The Miserable Dialectic of Optimism and Despair

Another five years of this. My newsfeed and timeline convulsed. A litany of disbelief and horror: How could this happen? This is a catastrophe! We didn’t expect it to be this bad. Except some of us did, or at least weren’t surprised by it. This is less a reaction to the election, more a reaction to the reaction that I didn’t expect.

As one tweet quoted in The Stage puts it, “I can’t be the only one realising I’ve constructed a social media world of decent kind people that’s clearly unlike the real world.” Honour Bayes reckons the art world is shocked because artists have insulated themselves from the reality of things, existing within the feedback of a liberal echo-chamber.

Surely leftists and anarchists haven’t done the same? But how else to explain shock than as what follows the traumatic encounter with a reality at odds with expectations? Affective over-estimation of the #GreenSurge, data on the popularity of leftist policies – garnered by means that lack reliability – the new prohibition on anything resembling, left-wing melancholia, the tribal nature of social groups, and the forgetting that fear  and dark irrational impulses are often more powerful motivators than hope or desire,all resulted in a feedback loop of delusional optimism. We always risk disappearing into our own simulations.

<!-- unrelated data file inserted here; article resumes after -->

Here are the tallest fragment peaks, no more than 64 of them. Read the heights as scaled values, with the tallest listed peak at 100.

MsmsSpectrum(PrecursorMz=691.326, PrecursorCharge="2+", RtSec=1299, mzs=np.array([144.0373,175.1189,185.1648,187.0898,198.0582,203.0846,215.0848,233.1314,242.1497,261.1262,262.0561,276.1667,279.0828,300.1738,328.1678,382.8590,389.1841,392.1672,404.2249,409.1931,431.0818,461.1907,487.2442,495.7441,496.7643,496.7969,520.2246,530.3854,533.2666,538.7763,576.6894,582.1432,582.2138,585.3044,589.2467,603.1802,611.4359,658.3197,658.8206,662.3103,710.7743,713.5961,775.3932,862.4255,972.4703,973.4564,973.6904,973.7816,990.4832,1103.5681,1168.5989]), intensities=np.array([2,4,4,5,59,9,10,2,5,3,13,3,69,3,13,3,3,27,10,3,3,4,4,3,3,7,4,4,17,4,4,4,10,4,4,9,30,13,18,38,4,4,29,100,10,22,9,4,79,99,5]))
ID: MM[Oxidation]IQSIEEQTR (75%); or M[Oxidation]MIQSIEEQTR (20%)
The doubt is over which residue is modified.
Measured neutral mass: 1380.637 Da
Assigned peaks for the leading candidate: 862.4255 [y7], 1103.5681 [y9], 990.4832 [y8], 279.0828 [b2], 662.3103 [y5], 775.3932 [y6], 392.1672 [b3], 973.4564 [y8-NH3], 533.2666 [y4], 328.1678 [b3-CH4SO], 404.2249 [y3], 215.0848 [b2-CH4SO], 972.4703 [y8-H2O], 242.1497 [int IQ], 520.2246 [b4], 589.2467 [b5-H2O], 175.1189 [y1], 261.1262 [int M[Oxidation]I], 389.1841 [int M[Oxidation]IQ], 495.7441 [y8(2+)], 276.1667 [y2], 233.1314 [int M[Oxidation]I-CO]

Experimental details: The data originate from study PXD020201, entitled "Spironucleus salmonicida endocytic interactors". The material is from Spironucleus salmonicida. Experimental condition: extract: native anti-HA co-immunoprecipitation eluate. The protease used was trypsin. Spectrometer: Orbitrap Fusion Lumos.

Aside from Scotland’s 71.1%, turnout was low. This is not a majority government. Even if you accept the parliamentary game this is not a legitimate government, and I am not suggesting buying into statist hallucinations. People have been angry. People have demonstrated. People have raged and exploded, shown solidarity, campaigned and occupied. However, most people haven’t – and many of those who have don’t belong to the left.

I think this is what makes the paroxysms of shock and despair possible. The left is (has always been?) marked by a strange affective bipolarity, swinging from dystopian to utopian, depressive to manic, catatonic to grandiose and back again.

This isn’t to say the left is useless, that nothing has been achieved. People have fought, but is has been for their survival.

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Published 13th May 2015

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